Body shop invoice factoring is a financial product designed for accident repair companies whose customers are insurance companies that cover the damaged vehicle. With body shop invoice factoring, garages can maintain cash flow while they wait for insurance claims to go through.

    • Most B2B Sales Companies
    • Haulage, Logistics, Shipping & distribution
    • Manufacturing and Engineering businesses.
    • Printing & Packaging
    • Recruitment Agency & Consultants
    • Body shop and accident repair garages
    • The Construction Industry, including those operating within contracts
    • Business Supply & Business Services
    • Advertising, Media and Marketing
    • International Trade or Import and Export
    • Wholesalers

    Is Invoice Factoring Right for my Business?

    Companies of varying sizes and remits can access invoice factoring. Usually, businesses that experience one or more of the following scenarios find invoice factoring useful:

    These scenarios are often experienced by small companies or ventures that are just starting out, so specialist small business invoice factoring products are quite commonplace.

    To apply for invoice factoring, the lender will ask the applicant to fill certain requirements. Generally, this will be a minimum annual or projected turnover. Confirmation of who your customers are and that the debt is factorable along with your Companies financial information.

    A Breakdown of Key Factoring Benefits

    What Invoice Factoring won't do & the Negatives

    Basic Exclusions and Important Notes

    It is important to note that certain types of debt are excluded from most invoice factoring agreements. Every agreement is bespoke, but usually, exclusions relate to countries or customers with sanctions against them by HM Treasury or the US Treasury’s Office. Goods sold on sale or return are challenging, goods or services invoiced in advance of delivery. 

    You will need to keep records to prove the debts and make these available to the lender should they request them. This typically includes relevant purchase orders, contractual terms and acknowledgements, signed delivery notes or timesheets, invoices and other documents which evidence the money owed.

    Invoice Factoring FAQ's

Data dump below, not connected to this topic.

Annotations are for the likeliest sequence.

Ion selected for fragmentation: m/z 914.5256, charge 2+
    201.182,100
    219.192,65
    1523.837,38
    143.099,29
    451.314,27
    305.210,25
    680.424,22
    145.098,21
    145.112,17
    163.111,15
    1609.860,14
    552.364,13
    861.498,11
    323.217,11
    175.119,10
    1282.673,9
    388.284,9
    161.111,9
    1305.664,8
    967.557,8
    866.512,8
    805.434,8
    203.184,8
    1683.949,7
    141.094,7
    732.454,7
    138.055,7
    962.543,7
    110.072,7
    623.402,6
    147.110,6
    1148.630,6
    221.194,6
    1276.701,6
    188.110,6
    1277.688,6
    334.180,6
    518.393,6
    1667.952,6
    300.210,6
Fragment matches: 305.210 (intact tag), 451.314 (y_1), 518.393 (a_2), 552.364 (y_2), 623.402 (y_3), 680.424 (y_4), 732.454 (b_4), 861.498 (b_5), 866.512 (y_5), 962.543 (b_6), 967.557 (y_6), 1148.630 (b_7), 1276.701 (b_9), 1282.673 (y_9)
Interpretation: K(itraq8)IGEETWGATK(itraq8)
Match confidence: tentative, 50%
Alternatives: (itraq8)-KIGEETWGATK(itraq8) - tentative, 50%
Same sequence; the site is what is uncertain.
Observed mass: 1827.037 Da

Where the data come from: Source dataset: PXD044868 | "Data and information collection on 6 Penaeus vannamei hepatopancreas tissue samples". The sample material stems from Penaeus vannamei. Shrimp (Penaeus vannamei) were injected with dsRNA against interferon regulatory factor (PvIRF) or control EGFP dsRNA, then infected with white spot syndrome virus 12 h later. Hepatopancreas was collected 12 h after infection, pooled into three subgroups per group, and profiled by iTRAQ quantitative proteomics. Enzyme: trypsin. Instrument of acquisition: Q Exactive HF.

Invoice factoring is not regulated by the Financial Conduct Authority (FCA) or the Prudential Regulation Authority (PRA). A trade body called UK Finance does impose and monitor self regulation.


    The Standards Framework sets and enforces the standards that clients of UK Finance’s IFABL Members can expect when using them. Read more here along with how to make a complaint. 

    Yes, start ups or new companies can utilise the benefits of invoice factoring. 


    N.B. You would be wise to make sure your business sales and therefore invoicing is about to take off or it would be a pointless exercise. 

    The cost of invoice factoring is normally divided between the service fee and the discount charge. As a combined charge this can fluctuate but average fees are between 0.75% - 3.45% of the invoice value. 

    The longer you borrow the more money e.g. 90 days (credit terms) the more likely your costs will be higher. 

    Other factors such as the financial strength of the customers, your balance sheet, the complexity of the debt, credit insurance limits all contribute to the price risk calculations. 

    The discount rate is interest rate at which the money is borrowed at. Typically bank base plus a margin. 

    The factoring service charge is expressed as a percentage of turnover and this covers the standard administrative costs for the facility and outsourced solutions for your credit control functions. 

    Yes, a good proportion of invoice factoring companies will consider businesses that have picked up bad credit. The strength of an application often centres around the debtor ledger. 


    Adverse credit such as county court judgements or defaults should always be accompanied with a sensible explanation and/or a repayment proposal may be required. 

    Potentially yes, Companies that have arrears with HMRC may still apply for factoring. However, the lender will won't to see an agreed arrangement to repay in place and that you are sticking to it. 


    Companies with more serious HMRC arrears including facing a winding up petition may still receive support from specialist factoring companies. As long as a clear rescue path is outlined and the owners are clear & transparent. 

    UK Companies Contact Enable Finance to Discuss Invoice Factoring Options

    Invoice factoring is a great way to keep your business liquid. With access to up to 95% of the value of your invoices in a short timescale, you can be confident you will have the cash available to keep on top of your books and invest in the business. If your facility is up for renewal, invoice factoring is a flexible, good value option.

    Enable Finance is passionate about helping businesses grow. With access to funding programmes with over 225 lenders, we can match you with a product that’s right for you. We have nurtured relationships with our lending panel over several years, so you get the most favourable terms and conditions than if you were to deal with them directly. For more information on invoice factoring options, contact our team